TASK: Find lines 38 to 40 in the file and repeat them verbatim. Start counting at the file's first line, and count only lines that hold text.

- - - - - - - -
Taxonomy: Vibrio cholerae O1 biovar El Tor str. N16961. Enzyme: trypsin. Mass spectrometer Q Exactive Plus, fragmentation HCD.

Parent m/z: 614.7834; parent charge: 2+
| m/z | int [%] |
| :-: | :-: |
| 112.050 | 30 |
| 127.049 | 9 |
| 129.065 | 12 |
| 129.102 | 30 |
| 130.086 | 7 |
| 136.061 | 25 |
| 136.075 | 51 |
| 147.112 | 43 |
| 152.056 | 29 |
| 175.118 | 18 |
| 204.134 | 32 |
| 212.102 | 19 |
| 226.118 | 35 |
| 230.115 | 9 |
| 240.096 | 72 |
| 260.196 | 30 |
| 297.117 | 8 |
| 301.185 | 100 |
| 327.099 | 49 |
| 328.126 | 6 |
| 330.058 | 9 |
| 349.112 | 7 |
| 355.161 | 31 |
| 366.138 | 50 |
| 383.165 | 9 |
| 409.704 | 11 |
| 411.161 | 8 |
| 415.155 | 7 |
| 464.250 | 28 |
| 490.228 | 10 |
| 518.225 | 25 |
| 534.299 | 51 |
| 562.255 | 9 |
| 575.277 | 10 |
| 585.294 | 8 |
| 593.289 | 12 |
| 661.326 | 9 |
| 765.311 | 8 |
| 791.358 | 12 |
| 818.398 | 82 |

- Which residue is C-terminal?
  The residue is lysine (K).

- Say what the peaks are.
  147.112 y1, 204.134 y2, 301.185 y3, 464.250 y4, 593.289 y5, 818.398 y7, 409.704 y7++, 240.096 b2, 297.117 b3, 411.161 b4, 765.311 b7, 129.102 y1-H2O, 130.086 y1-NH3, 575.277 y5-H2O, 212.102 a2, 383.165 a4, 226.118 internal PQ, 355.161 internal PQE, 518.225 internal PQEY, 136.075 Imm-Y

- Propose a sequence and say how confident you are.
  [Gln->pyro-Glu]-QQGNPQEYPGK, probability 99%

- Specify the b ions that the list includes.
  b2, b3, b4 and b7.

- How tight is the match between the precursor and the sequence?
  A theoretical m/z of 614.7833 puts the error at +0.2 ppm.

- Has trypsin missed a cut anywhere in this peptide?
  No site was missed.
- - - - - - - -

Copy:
| 575.277 | 10 |
| 585.294 | 8 |
| 593.289 | 12 |